Lebanon, where Muslims make up more than half the population, is considering legislation to boost Islamic finance after the industry failed to garner 1 percent of total banking assets.
The central bank is working with a group of local lenders to amend a 2004 law that allowed the establishment of Shariah- compliant banks, First Vice-Governor Raed Charafeddine said in an interview Nov. 5 in Beirut. The Bank of Lebanon is also considering introducing a product in the first quarter that helps Islamic lenders manage their liquidity, he said. Policy makers granted a banking license to Baghdad-based Al-Bilad Islamic Bank earlier this year.
“The Islamic banking law came out as a compromise in 2004,” Charafeddine said. “It didn’t give the industry enough steam to take off. We are at the preliminary stages of rectifying the 2004 law.”
Lebanon is seeking to diversify its banking industry and rebuild the country after the conflict with Israel in 2006 and a 15-year civil war that ended in 1990. Assets held by Islamic banks shrank to about 0.5 percent of the total $110 billion this year, Charafeddine said. Muslims make up 60 percent of the population of 4.1 million, according to the Central Intelligence Agency World Factbook.
The Mediterranean country’s economy, helped by tourism and bank deposits from citizens living abroad, grew 9 percent last year and is forecast by the International Monetary Fund to expand another 8 percent this year.
Deposits grew about 24 percent last year to $103 billion, around three times the country’s gross domestic product. Deposits may rise by more 10 percent this year, central bank Governor Riad Salameh said in September.
The country’s Islamic banking law stipulates product offerings and allows non-Shariah-compliant lenders to hold shares in Islamic banks, according to the central bank’s website.
On a day-to-day basis, “there are many things that are hindered by the current laws,” Houssam Tabbara, marketing manager at Lebanese Islamic Bank, said in a telephone interview from Beirut yesterday. Ending the double taxation of property, which reduces the risk and cost for an Islamic bank to lease real estate, and scrapping requirements for 15 percent down payments on transactions, would boost business, he said.
Not Enough Time
Beirut-based Lebanese Islamic Bank started offering Shariah-compliant services in 2005 after receiving the first Islamic banking license from the central bank, according to data on its website. Albaraka Banking Group BSC, the biggest publicly traded Islamic lender in Bahrain, Arab Finance House S.A.L. (Islamic Bank) and Blom Development Bank S.A.L. are the other three shariah-compliant banks in the country.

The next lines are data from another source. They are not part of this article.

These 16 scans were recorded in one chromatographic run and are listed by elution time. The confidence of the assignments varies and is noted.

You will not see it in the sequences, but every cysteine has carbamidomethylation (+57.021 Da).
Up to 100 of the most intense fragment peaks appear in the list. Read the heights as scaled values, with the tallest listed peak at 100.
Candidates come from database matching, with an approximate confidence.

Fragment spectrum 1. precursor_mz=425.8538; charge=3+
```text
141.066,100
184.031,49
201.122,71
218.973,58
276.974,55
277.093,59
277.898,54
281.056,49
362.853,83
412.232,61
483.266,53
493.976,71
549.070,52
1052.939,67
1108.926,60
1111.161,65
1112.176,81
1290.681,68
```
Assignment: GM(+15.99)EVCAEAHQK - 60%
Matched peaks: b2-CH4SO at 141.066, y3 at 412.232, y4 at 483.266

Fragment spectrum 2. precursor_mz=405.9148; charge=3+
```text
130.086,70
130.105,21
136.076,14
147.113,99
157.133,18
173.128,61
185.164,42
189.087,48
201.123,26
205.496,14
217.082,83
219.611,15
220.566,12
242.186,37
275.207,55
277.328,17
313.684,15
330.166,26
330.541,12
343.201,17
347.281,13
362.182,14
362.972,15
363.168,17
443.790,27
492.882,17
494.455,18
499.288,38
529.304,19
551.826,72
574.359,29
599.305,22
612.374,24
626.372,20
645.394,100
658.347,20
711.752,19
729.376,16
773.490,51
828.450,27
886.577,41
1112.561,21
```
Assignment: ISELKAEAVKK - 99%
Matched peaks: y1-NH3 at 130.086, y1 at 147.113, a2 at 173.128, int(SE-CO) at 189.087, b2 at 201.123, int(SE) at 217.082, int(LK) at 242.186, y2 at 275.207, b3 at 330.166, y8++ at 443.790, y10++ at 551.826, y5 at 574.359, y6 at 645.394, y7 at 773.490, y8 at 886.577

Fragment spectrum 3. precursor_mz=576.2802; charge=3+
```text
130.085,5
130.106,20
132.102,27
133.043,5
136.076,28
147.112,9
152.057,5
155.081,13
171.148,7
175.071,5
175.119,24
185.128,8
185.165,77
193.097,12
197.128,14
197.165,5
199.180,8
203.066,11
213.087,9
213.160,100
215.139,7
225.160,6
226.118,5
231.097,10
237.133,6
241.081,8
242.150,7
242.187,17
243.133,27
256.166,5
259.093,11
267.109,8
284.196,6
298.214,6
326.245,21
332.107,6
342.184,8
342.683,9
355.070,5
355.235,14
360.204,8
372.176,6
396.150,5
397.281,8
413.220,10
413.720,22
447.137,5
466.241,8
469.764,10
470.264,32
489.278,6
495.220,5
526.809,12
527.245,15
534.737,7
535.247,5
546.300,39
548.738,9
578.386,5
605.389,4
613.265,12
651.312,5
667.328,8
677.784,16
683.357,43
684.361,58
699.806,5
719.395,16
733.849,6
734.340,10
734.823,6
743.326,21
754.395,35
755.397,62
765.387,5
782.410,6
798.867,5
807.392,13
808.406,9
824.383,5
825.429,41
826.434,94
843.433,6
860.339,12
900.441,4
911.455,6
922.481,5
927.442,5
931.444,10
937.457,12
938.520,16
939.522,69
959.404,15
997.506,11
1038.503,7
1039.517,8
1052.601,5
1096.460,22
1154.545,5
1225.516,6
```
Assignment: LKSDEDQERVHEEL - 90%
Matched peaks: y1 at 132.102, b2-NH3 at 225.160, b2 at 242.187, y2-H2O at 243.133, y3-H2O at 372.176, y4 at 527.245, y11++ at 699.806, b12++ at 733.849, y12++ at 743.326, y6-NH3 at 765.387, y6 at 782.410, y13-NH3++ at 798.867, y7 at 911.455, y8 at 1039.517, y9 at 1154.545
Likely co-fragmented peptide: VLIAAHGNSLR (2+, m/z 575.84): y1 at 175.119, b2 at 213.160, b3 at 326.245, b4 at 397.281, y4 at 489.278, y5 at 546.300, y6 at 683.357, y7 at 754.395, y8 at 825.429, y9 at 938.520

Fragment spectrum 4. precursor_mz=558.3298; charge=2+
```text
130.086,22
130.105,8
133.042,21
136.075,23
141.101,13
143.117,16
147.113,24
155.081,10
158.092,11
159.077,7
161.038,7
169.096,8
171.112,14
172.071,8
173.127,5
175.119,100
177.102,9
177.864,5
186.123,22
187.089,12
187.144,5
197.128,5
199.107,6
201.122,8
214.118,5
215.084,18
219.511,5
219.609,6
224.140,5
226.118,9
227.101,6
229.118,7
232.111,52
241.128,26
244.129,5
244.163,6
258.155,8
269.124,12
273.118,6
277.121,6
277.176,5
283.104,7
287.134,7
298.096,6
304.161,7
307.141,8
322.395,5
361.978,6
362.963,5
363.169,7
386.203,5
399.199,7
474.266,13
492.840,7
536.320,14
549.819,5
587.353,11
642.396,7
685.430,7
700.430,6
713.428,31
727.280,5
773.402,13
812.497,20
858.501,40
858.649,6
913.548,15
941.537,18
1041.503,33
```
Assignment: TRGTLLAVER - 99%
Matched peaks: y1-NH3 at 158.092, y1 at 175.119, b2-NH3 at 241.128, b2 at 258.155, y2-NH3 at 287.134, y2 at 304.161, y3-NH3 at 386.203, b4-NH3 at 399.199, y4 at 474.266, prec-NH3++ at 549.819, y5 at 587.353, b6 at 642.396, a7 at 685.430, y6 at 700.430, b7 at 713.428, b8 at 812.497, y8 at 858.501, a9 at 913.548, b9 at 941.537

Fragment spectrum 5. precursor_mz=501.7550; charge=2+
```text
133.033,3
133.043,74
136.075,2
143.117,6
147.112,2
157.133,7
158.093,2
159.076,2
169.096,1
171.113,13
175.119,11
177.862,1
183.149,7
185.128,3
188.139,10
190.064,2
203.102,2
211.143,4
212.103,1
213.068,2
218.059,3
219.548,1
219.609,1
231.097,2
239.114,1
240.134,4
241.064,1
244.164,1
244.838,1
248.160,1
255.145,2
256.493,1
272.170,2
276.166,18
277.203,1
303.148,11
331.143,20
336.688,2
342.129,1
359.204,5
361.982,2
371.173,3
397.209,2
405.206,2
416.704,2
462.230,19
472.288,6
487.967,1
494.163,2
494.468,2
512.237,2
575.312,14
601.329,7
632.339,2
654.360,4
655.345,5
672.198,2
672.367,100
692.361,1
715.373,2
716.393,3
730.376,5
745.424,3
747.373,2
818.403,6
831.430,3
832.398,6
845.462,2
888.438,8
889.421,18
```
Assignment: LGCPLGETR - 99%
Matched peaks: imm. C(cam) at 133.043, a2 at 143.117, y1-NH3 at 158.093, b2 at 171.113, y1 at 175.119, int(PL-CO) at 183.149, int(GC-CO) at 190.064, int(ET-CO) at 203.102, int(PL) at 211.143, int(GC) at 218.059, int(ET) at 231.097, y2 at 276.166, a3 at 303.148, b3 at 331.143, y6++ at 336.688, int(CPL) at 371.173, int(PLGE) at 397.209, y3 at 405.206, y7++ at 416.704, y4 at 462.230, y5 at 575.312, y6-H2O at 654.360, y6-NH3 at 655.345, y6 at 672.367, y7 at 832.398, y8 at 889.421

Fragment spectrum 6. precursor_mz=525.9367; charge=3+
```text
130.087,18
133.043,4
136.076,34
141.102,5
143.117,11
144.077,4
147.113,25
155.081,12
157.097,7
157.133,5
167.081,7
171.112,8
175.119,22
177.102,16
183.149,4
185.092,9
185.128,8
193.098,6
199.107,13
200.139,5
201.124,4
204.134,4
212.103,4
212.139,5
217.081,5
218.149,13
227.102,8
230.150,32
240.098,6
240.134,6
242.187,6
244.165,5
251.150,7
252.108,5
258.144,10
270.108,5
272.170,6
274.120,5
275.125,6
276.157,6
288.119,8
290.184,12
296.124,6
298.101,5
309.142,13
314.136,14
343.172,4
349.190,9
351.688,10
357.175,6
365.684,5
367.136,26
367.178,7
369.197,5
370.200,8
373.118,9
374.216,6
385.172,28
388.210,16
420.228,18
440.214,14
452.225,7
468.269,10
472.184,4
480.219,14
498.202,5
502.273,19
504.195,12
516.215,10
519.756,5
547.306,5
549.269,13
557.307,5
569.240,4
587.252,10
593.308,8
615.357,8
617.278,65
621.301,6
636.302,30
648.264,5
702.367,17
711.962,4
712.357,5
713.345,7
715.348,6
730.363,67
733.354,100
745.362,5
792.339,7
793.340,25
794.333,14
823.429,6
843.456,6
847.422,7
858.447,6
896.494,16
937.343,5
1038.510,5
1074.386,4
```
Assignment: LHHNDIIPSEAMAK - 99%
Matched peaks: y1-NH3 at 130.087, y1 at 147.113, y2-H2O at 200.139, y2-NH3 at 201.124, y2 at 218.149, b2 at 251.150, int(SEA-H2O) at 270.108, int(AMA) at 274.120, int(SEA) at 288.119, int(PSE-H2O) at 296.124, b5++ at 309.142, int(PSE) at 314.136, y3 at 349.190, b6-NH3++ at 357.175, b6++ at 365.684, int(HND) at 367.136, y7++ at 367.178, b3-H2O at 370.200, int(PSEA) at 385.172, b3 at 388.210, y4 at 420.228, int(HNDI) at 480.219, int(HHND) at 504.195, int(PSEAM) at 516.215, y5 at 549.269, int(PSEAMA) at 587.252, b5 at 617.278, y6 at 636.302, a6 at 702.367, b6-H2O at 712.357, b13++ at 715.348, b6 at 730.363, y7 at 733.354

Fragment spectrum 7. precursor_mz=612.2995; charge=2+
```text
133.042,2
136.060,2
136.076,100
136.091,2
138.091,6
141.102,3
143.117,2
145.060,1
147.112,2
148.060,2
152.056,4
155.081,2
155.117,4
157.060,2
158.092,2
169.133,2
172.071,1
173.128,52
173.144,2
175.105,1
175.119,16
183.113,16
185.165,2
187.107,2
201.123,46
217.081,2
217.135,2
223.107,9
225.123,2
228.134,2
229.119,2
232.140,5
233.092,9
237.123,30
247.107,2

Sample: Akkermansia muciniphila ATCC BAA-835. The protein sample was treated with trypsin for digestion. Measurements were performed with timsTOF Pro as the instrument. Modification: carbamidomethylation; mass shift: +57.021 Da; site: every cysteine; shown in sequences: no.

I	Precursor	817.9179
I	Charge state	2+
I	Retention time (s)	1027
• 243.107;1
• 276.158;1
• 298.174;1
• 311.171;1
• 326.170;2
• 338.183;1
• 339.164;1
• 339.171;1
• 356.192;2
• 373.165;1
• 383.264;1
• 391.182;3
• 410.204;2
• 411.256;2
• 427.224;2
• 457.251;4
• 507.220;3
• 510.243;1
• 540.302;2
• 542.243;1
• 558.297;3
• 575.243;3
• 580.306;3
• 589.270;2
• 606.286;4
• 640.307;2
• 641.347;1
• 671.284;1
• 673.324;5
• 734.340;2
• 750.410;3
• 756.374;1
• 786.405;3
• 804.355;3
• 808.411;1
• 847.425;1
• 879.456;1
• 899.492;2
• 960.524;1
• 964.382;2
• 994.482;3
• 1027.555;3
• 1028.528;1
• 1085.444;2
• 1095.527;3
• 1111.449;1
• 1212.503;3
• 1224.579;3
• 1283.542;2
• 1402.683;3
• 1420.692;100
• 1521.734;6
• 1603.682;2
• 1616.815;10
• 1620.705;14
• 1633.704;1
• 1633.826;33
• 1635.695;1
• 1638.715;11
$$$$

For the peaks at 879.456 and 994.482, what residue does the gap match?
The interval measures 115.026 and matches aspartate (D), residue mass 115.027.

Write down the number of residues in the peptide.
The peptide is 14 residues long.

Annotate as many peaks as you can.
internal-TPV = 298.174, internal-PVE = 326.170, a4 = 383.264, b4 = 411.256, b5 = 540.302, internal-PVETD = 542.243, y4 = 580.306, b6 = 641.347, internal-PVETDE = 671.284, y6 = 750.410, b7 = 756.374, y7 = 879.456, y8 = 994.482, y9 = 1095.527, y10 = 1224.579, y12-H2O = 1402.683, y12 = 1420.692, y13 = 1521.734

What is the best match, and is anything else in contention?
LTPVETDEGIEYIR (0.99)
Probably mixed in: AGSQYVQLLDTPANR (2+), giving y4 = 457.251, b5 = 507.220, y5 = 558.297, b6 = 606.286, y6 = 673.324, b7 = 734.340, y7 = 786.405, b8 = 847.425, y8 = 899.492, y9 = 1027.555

Islamic banks didn’t invest enough time in educating people and need to be more proactive, the central bank’s Charafeddine said.
“It’s a lost cause,” Ahmad Alanani, the Dubai-based director of fixed-income sales at investment bank Exotix Ltd., said in an interview yesterday. “Conventional banks have a very strong hold on that market that Islamic banks simply cannot compete.”
The difference between the average yield for emerging- market sukuk and the London interbank offered rate narrowed to 335 basis points, or 3.35 percentage points, yesterday from 338 on Nov. 5. The spread shrank from 373 basis points at the end of last month, according to the HSBC/NASDAQ Dubai US Dollar Sukuk Index.
Global sukuk returned 13 percent this year, according to the HSBC/NASDAQ Dubai US Dollar Sukuk Index that compares to an 18 percent gain for bonds in developing markets, the JPMorgan Chase & Co.’s EMBI Global Diversified Index shows.
The yield on Malaysia’s 3.928 percent Islamic note due in June 2015 was little changed at 2.35 percent yesterday, according to prices provided by Royal Bank of Scotland Plc. The extra yield investors demand to hold Dubai’s government sukuk rather than Malaysia’s grew to 388 basis points yesterday from 386 on Nov. 5, according to data compiled by Bloomberg.
“I am not sure that the growth or success of the industry can be wholly driven by legislation,” Khalid Howladar, senior credit officer at Moody’s Investors Service, said in a response to e-mailed questions on Nov. 8. “As long as they can operate on reasonably equal terms it’s the customers who will decide the fate of the industry in Lebanon.”
Shariah forbids gambling, payment of interest and alcohol, so fund managers have to select investments deemed halal, or permissible. Islamic bonds are typically backed by assets or cash flow because of the ban on interest. Investors earn any profit from the assets instead.
Global sukuk sales declined 29 percent to $13.7 billion this year, according to data compiled by Bloomberg.
Lebanon, which is a regular issuer of non-Islamic bonds doesn’t plan to issue sukuk, especially if the transaction has to be backed by assets, as it will require a law that allows the state to pledge public assets, central bank Governor Riad Salameh told reporters in Beirut on Nov. 4.
“Our interest as a central bank in this industry is simply to keep Islamic banking at a level playing field with conventional banking,” Charafeddine said. “This is why we are keen on giving Islamic banks that opportunity. We don’t want to favor anyone.”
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